The following letter was written to the late Dr. Isaac Asimov when I was a college freshman. By this time, I was heavily influenced by his epic Foundation trilogy, Robot series, and countless other works. Although I regret not making a photocopy of my final letter, I’ve reconstructed it from my old draft. Undoubtedly, his typewritten and signed Post-it Note reply is one of my most cherished mementos.
Dear Gentle Doctor
Dear Gentle Doctor,
I have finally gotten a letter to you! Finally had ample time to compose and send it, that is. Not that I am perpetually occupied; rather, college work has slowed sufficiently.
Undoubtedly, you are my favorite author. (And undoubtedly, this is the billionth time you’ve heard this, so I won’t ask you not to groan.) I have read all of your science-fiction books published by Ballantine, except The Early Asimov: Book One and those in the Lucky Starr adventures for the reason that I don’t possess them or the knowledge of their prices so I can order them. (Perhaps your pull in the literary galaxy can dislodge this information, if not a catalog, from its orbit and transport it to my mailbox.) I have also read quite a number of your anthologies, the first two of your wife’s and your Norby adventures, and Fantastic Voyage. (I am currently thrilled by your Fantastic Voyage II.) Books I possess yet haven’t gotten to read yet include Azazel, Opus 300 and four of your mystery books. So you see, your writing to me is comparable to a drug. It is almost addictive.
Yet despite this, or perhaps because of this (I did use Foundation’s Edge in a sophomore high school term paper and Foundation and Earth in a junior high school term paper), I managed to enter a respected college (M.I.T.’s rival, R.P.I.). Although my attention to your SF remains strong, my involvement in it has somewhat diminished, particularly in my science-fiction writing. (Yes, I consider myself an able writer.)
I constricted my field of topical vision, in the beginning, to a point where your monumental ideas of Foundation, Robots, Eternals, and such, would be outside the picture yet consistent with that Asimovian Realm. I wanted and still want to create an original universe within, yet barely touching, your Realm. Almost like designing a building without altering, calling attention to, or being dependent upon, its context. (I am a freshman five-year architecture student.) Quite a challenge. (Both as writer and student.)
Yet, as I read more of your works, the challenge to create that universe seems to grow in intensity. As a high school sophomore, prior to encountering the first in a chain reaction of Asimov novels, Foundation Trilogy, I had developed concepts of a metric or decimal time system, and a 3D polar-coordinated mapping system. But after reading Foundation Trilogy, I discover that you describe these concepts in detail. I developed the concept of an enormous evolving super-computer called UNIEC (pronounced “unique”), the Universal Network Information-Expansion Compu-plex, to find your Multivac in a multitude of your short stories. I even developed an electronic book-sized and book-shaped parallelopiped fitted with screen and control buttons that could access via ultrowaves an unlimited number of texts from libraries, called a teletext, only to find the telebook described in your “The Fun They Had.”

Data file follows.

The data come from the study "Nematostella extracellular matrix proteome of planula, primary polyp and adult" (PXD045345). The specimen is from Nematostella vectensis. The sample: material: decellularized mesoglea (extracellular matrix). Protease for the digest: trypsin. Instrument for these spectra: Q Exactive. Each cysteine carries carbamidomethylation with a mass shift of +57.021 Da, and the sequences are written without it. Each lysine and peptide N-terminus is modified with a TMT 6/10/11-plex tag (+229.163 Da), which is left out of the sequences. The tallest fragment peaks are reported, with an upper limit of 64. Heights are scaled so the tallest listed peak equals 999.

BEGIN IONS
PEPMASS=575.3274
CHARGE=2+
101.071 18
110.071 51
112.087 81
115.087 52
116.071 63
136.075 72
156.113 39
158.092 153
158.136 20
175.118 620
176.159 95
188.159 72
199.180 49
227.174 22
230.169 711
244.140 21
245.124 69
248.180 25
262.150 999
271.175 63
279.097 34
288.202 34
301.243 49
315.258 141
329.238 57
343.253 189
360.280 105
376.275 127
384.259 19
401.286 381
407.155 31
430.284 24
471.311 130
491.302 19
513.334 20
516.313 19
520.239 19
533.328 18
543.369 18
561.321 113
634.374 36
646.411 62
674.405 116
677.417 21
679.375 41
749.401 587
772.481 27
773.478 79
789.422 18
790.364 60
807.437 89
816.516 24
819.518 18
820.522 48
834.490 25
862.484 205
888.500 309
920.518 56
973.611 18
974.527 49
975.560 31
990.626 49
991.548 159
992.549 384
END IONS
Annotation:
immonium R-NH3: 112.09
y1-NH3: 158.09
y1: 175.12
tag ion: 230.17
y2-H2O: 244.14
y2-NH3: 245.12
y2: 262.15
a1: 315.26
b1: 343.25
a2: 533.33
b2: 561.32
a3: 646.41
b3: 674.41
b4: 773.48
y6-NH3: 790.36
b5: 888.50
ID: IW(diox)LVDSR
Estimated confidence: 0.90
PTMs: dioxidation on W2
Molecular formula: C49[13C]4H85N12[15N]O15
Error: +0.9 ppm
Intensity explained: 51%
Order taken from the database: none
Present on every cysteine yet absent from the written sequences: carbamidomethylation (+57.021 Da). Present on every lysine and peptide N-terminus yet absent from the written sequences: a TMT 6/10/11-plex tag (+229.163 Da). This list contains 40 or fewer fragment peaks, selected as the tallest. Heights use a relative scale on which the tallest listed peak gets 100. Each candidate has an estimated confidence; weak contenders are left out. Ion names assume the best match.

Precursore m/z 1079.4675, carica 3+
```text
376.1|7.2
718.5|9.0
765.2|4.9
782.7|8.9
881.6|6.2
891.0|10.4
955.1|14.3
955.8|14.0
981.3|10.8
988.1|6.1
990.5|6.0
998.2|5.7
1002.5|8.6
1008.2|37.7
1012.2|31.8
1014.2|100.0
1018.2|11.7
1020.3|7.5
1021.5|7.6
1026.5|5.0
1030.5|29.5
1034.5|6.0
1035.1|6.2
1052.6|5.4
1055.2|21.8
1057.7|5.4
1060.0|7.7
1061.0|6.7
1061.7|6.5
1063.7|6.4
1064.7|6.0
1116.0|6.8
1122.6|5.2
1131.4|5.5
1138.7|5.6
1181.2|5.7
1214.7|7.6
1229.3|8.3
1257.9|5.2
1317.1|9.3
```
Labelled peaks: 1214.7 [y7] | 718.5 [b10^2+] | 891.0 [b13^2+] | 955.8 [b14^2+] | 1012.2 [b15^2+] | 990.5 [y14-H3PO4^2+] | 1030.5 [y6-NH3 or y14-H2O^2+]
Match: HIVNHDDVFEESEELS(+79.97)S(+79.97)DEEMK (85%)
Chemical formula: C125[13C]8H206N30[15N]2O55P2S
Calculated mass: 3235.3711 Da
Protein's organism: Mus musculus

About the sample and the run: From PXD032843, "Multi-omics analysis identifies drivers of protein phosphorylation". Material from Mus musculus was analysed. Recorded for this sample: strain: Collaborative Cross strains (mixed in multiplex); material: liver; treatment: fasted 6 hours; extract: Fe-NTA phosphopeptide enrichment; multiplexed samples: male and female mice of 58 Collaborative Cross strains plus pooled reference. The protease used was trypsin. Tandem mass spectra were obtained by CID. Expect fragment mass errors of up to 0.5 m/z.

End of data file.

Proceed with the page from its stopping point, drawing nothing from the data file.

It is both a bit discouraging and encouraging. Discouraging that, oh no, another good idea has been taken and had been taken decades ago. (It would seem that I copied your ideas rather than developed the same ones independently. So I consequently reinstate a search for another good idea.) And encouraging that I developed notions very similar to the great Gentle Doctor himself. (I must be doing something right!)
Presently, I have an idea not yet found in your Realm, assuming the idea has substance. And I am confident it has enough. I just hope that I am not so absorbed in becoming an architect that my rather insecure hold on science-fiction writing is entirely released. [An awkward silence permeates the room as the Asimov fan pauses to reflect on his last statement. After a slight shudder more psychological than physical, he picks up the pen once more…]
So, Gentle Doctor…
You have been an inspiration,
A bit of an irritation.
I wish you well.
Continue to sell.
I’ll praise each new creation.
But wait a minute…
I am not quite done so please,
Sit still. Put me at ease.
What novel creation
Will follow Foundation?
By chance, the Galaxia series?
Thank you wholeheartedly for the thought-provoking, moving and merely entertaining works I have so far read (especially those of science fiction), some of which acted as worthwhile obstacles, all of which has become an integral part of me.
Your Gentle and Sincere Reader,
* * *
23 December 1988
Dear Mr. Manaluto,
Thank you for your very interesting letter. I think you will forgive me if I merely acknowledge without truly answering for the understandable reason that I am well behind on my current novel and you would want it to take precedence.
* * *
 The “idea not yet found in [his] Realm” refers to my sci-fi Biofusion concept.
 The playful conclusion pokes fun at Dr. Asimov’s infamous fascination with limericks.
 Although I don’t recall the exact date on which I mailed my letter to Dr. Asimov, I have the lingering impression that I sent it in autumn with little expectation that he’d reply. But weeks or months later, he did! At first, I was disappointed that he misspelled my name and I cursed myself for not inking my name more clearly. But over the years, I’ve grown to smile at the genuine humanness of his reply.